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Catawba College researchers say invasive beetle will kill significant portion of ecological preserve’s ash trees

SALISBURY — In five years, most of the green ash trees that compose the leafy canopy in the Catawba College’s Fred Stanback Jr. Ecological Preserve will be dead.

The population of ash trees in the preserve is currently being decimated by the emerald ash borer, an invasive, metallic, green beetle that has already eaten through millions of ash trees in Michigan alone and has started to spread across the country.

Discovered in the Detroit area around 2002, the beetle is believed to have hitched a ride to the United States on wooden packing materials from China. Since arriving in the U.S., the beetle has begun to diffuse at a rapid pace. Although the beetle was in North Carolina by 2013, it wasn’t officially identified in Rowan County until last year.

Over the previous two years, several Catawba College students have been studying the impact the borer is having on the Fred Stanback Jr. Ecological Preserve. Madison Kluge, Arilyn Lynch and Matthew C. Rodriguez presented their findings at this year’s virtual state of North Carolina’s Undergraduate Research and Creativity Symposium.

The trio’s findings don’t reflect a bright future for the green ash trees that have long been a staple of the marshy preserve. The green ash is a hardy species that is resistant to temperature changes and various soil pH levels, but it is vulnerable to the emerald ash borer.

“No joke, about 70% of the trees in the Catawba Preserve will be dead in the next two or three years,” said Jay Bolin, the Catawba professor who oversaw the students’ research.

According to the research conducted by Kluge, Lynch and Rodriguez, 68% of the trees in the preserve greater than 10 centimeters diameter at breast height are green ash. When Kluge and Bolin started studying the green ash trees in the fall of 2019, 20% were showing evidence of infection. Just a year later, in the fall of 2020, that number more than doubled to 54%.

While Kluge said she and Bolin predicted a large increase in the number of infected trees, they were surprised to see their prediction come true. Lynch, who joined the research project after Kluge, was taken aback by the jump in infected green ash trees.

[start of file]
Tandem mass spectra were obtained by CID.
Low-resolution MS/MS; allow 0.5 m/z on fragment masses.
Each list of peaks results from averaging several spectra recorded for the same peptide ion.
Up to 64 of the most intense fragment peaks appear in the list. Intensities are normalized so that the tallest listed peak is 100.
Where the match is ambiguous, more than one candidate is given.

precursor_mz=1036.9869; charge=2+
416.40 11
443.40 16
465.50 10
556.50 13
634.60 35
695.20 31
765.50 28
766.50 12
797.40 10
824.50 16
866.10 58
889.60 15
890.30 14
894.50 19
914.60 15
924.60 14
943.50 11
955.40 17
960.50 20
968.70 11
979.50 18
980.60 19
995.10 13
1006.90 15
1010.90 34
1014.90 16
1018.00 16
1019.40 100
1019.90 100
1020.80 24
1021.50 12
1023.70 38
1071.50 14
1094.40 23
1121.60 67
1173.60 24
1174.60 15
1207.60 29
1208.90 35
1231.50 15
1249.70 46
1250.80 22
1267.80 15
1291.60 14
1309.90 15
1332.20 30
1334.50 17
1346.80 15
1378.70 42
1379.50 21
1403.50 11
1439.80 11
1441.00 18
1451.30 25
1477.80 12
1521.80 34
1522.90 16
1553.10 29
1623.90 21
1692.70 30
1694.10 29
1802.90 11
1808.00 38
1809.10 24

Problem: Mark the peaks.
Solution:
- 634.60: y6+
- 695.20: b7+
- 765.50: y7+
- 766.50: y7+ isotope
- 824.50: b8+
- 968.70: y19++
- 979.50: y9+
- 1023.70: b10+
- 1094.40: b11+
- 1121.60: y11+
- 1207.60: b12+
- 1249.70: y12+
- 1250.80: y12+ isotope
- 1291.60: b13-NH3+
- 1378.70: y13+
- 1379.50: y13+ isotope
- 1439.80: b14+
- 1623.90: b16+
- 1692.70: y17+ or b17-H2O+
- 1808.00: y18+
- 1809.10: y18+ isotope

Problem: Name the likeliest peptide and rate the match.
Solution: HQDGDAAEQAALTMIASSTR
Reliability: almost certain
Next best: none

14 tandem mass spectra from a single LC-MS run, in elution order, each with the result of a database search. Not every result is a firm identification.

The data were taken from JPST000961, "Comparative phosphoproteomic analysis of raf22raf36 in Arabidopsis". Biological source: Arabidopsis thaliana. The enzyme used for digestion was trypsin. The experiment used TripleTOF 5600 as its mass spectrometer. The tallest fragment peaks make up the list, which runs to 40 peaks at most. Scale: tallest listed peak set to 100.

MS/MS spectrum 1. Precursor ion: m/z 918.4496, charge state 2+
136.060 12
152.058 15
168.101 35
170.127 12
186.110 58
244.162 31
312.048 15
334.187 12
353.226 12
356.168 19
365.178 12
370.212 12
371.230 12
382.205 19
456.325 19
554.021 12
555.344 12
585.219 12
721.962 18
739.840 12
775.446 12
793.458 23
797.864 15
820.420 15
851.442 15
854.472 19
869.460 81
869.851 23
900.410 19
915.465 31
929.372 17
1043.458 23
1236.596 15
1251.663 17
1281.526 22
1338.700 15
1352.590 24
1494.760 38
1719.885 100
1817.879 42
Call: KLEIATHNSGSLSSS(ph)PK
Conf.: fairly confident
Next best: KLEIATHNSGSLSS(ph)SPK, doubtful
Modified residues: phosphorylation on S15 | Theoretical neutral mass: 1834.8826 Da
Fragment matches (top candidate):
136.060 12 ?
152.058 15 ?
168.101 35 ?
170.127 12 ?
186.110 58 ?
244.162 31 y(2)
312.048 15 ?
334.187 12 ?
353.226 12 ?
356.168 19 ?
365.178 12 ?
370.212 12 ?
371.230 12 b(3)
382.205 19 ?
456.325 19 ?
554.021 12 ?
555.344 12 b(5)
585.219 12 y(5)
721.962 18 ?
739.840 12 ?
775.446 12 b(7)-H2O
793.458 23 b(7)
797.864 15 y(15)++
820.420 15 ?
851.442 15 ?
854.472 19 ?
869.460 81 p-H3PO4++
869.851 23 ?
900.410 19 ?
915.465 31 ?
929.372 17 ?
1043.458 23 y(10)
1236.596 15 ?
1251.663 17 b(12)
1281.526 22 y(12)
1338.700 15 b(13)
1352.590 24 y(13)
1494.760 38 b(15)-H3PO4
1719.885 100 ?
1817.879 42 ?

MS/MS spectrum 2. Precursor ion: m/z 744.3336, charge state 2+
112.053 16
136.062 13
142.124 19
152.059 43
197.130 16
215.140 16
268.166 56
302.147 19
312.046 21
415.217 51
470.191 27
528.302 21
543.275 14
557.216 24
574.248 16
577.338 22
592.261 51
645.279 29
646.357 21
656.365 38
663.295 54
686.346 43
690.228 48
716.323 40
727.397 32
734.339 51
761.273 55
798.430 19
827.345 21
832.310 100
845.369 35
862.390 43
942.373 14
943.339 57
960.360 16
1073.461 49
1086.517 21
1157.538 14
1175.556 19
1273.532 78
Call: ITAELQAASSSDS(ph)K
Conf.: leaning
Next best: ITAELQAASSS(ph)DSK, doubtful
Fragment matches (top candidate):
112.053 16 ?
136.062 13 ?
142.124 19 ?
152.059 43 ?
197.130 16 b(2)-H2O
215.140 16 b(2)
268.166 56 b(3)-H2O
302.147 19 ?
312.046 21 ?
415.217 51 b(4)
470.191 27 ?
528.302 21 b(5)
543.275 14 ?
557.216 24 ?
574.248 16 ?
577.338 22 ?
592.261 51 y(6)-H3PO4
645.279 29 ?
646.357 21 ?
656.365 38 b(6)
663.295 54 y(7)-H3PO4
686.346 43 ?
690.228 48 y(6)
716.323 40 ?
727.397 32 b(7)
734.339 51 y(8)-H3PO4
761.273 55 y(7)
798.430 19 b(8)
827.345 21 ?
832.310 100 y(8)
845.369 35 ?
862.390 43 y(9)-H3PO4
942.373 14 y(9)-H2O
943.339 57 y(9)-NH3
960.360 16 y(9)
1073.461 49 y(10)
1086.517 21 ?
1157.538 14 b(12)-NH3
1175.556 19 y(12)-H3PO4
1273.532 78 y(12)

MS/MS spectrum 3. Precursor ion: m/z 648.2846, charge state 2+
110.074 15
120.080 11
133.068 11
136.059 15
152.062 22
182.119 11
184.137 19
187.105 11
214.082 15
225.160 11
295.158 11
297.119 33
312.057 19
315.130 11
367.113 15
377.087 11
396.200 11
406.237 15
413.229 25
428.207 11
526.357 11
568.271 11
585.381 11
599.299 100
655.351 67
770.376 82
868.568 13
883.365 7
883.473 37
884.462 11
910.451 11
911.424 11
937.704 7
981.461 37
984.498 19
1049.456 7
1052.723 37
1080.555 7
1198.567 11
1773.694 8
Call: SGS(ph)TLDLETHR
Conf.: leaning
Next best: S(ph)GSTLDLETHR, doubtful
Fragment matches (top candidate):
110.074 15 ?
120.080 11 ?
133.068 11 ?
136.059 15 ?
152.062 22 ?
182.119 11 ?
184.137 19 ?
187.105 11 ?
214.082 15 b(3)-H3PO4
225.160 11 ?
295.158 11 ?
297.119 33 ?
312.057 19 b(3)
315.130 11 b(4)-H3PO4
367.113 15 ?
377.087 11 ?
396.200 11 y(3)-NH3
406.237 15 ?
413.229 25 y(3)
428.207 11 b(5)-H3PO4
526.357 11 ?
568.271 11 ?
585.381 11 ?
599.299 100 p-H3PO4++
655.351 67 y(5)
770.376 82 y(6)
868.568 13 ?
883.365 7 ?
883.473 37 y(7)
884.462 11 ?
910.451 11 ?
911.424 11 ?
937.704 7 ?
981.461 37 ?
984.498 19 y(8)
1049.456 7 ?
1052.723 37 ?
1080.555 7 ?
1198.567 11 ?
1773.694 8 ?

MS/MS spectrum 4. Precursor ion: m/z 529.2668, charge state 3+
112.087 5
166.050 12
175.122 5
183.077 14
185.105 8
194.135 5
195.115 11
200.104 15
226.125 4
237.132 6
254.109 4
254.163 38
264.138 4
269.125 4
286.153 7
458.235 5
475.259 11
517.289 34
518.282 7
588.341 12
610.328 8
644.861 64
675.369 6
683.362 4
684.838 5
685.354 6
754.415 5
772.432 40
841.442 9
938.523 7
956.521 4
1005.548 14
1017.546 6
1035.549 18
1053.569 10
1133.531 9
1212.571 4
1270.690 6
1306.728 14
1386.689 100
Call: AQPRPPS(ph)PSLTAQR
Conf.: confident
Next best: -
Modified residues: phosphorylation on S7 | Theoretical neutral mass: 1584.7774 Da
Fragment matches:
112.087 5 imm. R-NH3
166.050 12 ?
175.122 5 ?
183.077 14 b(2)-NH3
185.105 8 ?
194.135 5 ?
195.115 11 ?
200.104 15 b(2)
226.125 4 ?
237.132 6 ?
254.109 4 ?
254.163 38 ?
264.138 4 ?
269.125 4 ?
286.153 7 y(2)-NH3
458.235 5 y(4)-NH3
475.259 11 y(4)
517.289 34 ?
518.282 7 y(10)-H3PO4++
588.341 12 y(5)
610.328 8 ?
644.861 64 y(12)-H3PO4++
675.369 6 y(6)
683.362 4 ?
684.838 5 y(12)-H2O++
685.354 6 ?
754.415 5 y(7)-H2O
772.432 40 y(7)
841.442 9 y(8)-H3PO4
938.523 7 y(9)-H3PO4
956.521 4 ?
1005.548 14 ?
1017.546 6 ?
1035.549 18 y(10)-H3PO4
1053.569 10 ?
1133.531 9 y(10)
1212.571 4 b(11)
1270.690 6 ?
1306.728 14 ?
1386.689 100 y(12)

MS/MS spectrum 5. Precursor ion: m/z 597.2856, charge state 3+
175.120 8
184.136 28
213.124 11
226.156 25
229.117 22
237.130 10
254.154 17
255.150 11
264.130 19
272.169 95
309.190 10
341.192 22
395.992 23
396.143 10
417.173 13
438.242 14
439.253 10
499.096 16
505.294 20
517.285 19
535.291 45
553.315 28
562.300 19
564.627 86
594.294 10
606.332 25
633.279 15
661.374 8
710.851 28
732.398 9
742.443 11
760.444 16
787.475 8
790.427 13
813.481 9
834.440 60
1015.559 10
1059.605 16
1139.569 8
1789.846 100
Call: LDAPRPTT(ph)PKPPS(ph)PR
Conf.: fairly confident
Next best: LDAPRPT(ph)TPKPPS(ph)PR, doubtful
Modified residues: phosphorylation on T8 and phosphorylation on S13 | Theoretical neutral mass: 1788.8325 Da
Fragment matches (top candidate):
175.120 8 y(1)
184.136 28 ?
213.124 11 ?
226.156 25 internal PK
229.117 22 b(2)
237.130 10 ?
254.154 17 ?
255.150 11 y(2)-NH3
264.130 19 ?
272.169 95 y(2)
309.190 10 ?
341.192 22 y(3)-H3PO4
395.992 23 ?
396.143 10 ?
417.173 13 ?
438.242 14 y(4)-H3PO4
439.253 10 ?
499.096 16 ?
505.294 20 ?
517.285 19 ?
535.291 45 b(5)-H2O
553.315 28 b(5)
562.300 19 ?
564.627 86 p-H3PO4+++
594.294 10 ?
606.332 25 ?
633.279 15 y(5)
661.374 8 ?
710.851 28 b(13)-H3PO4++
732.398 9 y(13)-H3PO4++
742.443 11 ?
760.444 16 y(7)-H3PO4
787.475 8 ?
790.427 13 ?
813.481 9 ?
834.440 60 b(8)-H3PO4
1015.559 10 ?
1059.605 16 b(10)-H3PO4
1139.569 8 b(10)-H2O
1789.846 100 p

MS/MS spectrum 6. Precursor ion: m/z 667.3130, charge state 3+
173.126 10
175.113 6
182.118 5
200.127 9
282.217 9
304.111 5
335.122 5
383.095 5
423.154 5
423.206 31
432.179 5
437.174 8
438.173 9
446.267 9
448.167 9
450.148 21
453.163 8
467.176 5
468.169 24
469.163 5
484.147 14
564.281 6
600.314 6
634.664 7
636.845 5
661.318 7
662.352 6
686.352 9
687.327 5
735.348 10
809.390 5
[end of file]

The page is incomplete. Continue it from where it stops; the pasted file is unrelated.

“It’s pretty shocking to see so much of a difference in one year,” said Lynch, a junior double-majoring in environment and sustainability and biology. “Bolin and I are continuing the project next year and I believe most of the trees, if not all of the trees, will be dead in our ecological preserve.”

The emerald ash beetle infection starts when females lay their eggs in the crevices of ash trees. The larvae bore underneath the bark and feed on the tree, disrupting its ability to transport water and nutrients. By the time the adult beetle emerges in one or two years, the tree it has feasted on is dead or dying. A mark of the beetle is the D-shaped exit hole it leaves behind, which are visible on trees throughout the preserve.

Under the direction of professor Jay Bolin, Madison Kluge and Arilyn Lynch observed ash trees in several different plots over a two-year period in the Catawba College Fred Stanback Jr. Ecological Preserve and determined how many had been infected by the emerald ash borer. Photo submitted.

Since there are no known predators to the emerald ash borer, applying insecticide to the soil around the tree is one of the only known methods to protect from the pest. But applying insecticides to the entire population of green ash trees in the ecological preserve isn’t practical, Bolin said.

“No one is willing to do widespread spraying,” Bolin said. “The damage would be worse if you tried to kill all of the beetles. You can drench the soil around the tree with insecticide, but you’d have to do it every year. It’s only worthwhile if you would have a tree that could fall on your house.”

With no solution to the problem in sight, the green ash trees in the preserve are destined to be wiped out. They’ll soon be replaced by other trees growing in the area, such as maples, elms and sweet gums. The change in the preserve’s makeup will impact its water levels, Kluge said.

“When there’s no ash trees in that ecosystem, there won’t be as much water sucked up from the ground from the ash trees so that will impact what kinds of animals are living there as well because it will become more of a swampy area,” Kluge said.

Kluge doesn’t view the loss of the ash trees as a cause for concern, only a sign of a changing forest.

“There’s always another species that’s going to take advantage of the space that’s being lost from the dying ash,” said Kluge, a senior majoring in environment and sustainability. “It’s not completely hopeless. It’s going to be a different forest, that’s for sure, but it’s going to be really cool to see.”

Kluge said the crew researching activity in the preserve have already started to see more maple, elm and sweet gum saplings begin to sprout, poised to take the void left by the dying green ash trees.

There are ways for people to become involved in protecting endangered trees and other wildlife like green ash trees. Kluge said that she recommends people visit citizenscience.gov to find out how they can contribute to conservation projects. She also said that people can use the Seek by iNaturalist app to learn more about the natural world around them.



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